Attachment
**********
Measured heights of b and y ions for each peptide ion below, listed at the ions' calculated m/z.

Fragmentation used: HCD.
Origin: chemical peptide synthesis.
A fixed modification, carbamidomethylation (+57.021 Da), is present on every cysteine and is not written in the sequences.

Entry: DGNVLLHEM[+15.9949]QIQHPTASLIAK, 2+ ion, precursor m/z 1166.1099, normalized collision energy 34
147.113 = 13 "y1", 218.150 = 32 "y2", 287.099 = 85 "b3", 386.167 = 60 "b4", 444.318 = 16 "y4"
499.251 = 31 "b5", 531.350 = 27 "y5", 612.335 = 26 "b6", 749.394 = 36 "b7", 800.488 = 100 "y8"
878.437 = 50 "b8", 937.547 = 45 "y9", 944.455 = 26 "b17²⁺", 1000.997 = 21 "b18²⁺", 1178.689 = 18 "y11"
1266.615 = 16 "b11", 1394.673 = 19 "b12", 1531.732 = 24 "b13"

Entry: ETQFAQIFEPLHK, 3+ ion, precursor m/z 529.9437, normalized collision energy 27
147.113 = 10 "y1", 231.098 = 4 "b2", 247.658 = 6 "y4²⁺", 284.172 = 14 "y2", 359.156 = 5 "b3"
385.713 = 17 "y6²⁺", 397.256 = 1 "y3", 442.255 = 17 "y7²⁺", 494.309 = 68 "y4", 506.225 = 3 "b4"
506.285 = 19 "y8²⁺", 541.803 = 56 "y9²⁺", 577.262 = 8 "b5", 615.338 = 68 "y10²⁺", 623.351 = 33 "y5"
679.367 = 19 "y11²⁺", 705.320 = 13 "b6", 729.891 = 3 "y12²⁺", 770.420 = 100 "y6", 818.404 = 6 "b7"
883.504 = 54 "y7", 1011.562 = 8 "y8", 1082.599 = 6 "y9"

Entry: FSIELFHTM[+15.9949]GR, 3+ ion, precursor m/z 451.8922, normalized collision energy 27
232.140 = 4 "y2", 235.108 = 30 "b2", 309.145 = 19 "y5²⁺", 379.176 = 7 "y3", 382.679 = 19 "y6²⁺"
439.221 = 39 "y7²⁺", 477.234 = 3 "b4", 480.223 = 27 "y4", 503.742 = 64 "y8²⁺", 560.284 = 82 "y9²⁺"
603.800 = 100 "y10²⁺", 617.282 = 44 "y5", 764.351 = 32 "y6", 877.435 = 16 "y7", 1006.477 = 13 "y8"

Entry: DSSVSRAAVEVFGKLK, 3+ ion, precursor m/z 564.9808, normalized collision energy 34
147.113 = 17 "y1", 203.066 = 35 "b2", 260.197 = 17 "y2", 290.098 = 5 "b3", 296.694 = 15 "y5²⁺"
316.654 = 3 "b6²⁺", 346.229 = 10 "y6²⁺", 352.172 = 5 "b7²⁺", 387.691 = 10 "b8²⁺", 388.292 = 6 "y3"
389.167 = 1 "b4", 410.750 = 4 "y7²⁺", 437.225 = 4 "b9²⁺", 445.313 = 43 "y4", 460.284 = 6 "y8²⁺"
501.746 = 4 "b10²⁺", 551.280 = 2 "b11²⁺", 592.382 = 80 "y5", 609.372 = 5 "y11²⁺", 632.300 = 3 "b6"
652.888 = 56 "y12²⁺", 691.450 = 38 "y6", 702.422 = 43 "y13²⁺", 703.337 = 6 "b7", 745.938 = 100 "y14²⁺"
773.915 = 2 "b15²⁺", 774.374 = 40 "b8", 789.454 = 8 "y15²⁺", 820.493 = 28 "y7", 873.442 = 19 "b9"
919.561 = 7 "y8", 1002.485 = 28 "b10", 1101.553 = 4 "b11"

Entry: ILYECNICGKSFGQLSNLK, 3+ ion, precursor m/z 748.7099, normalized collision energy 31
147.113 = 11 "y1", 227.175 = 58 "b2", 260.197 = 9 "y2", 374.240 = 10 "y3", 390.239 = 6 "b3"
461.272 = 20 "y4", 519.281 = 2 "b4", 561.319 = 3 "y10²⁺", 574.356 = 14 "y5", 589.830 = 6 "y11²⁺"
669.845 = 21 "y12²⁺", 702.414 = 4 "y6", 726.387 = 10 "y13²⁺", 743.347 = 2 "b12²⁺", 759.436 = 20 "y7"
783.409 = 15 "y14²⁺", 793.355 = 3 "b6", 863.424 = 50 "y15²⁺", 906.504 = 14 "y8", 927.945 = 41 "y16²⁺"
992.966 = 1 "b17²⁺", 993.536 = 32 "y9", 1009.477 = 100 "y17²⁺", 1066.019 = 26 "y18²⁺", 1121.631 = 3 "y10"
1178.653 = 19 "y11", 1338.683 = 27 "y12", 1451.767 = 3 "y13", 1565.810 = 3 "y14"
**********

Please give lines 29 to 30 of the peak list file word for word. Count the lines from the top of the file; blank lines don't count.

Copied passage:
147.113 = 11 "y1", 227.175 = 58 "b2", 260.197 = 9 "y2", 374.240 = 10 "y3", 390.239 = 6 "b3"
461.272 = 20 "y4", 519.281 = 2 "b4", 561.319 = 3 "y10²⁺", 574.356 = 14 "y5", 589.830 = 6 "y11²⁺"